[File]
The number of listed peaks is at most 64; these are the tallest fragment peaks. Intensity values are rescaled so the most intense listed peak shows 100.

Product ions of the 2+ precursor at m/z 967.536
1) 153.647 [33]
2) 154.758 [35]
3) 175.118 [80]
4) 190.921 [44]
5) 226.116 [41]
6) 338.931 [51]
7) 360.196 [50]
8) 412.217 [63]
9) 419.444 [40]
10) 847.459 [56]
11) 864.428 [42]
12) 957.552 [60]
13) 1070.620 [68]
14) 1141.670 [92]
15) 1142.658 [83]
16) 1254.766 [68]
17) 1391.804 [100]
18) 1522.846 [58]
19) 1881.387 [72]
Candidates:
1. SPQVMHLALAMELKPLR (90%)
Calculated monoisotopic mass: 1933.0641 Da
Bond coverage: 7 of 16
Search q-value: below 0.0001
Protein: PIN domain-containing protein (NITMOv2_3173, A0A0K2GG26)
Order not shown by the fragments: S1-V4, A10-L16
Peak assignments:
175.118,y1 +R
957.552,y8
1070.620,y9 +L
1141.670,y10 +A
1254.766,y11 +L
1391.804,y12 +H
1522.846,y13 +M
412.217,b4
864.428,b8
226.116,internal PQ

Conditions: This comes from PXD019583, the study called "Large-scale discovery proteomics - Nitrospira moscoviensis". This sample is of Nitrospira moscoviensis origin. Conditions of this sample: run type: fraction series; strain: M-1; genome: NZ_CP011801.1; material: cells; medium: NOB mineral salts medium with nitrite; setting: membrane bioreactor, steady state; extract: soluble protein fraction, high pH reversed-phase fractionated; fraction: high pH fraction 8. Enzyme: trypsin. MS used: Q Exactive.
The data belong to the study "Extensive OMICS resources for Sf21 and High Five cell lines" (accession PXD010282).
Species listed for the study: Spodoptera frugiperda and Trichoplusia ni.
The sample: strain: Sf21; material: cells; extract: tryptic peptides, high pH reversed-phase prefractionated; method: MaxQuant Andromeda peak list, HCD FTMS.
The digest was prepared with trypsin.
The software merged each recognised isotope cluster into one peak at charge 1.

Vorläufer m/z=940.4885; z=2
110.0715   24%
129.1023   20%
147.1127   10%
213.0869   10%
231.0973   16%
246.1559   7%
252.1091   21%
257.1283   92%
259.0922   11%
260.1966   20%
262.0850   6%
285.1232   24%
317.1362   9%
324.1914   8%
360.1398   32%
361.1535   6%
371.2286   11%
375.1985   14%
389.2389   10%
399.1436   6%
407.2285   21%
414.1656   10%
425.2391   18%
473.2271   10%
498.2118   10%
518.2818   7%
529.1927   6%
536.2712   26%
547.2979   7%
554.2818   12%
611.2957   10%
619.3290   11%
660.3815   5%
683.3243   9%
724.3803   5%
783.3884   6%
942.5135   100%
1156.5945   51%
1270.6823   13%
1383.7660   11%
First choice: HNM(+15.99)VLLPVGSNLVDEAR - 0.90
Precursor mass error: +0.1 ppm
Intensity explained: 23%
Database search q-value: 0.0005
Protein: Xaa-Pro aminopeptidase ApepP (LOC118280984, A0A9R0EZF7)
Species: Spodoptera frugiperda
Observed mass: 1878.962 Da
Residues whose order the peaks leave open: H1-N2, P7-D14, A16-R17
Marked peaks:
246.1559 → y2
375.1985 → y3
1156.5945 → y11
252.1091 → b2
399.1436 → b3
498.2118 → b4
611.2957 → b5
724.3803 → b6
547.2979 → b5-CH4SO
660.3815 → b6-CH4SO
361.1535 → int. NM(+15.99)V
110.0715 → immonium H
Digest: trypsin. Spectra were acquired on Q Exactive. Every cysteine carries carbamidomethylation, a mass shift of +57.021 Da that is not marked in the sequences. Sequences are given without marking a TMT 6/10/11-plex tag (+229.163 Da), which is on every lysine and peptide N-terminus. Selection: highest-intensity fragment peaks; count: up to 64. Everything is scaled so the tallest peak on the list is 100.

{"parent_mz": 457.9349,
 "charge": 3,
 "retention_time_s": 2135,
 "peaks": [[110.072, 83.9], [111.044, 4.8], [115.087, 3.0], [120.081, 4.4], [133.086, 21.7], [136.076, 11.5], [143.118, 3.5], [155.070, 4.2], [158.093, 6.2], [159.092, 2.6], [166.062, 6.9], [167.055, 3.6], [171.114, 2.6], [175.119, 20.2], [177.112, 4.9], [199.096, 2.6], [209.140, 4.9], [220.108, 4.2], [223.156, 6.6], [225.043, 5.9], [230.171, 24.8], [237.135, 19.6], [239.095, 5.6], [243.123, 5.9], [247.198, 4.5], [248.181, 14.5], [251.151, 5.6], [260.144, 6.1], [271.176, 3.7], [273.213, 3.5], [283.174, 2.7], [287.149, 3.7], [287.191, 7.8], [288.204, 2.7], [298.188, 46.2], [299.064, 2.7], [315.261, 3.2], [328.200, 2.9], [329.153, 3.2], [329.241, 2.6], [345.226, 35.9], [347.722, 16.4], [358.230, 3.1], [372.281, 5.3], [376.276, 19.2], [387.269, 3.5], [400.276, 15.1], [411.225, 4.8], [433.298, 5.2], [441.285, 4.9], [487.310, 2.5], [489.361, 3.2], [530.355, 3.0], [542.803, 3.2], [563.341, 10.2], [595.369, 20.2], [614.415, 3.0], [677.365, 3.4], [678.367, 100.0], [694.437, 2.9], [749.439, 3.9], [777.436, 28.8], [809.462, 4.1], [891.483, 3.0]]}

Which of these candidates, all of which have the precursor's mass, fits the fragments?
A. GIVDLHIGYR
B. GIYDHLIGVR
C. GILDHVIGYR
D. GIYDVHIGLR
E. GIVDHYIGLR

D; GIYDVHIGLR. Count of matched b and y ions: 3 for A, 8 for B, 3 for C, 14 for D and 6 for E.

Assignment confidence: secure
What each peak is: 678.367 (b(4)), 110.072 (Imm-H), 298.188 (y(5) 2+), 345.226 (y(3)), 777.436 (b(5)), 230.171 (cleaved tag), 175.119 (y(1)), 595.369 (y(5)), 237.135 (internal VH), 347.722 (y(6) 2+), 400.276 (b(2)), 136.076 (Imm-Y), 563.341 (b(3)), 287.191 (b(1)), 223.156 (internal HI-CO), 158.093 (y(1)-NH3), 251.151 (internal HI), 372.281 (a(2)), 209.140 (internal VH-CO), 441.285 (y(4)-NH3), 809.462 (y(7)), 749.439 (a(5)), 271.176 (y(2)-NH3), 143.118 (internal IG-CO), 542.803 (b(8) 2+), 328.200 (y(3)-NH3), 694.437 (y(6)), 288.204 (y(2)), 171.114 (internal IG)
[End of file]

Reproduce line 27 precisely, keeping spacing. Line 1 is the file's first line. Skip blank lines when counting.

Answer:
Protein: PIN domain-containing protein (NITMOv2_3173, A0A0K2GG26)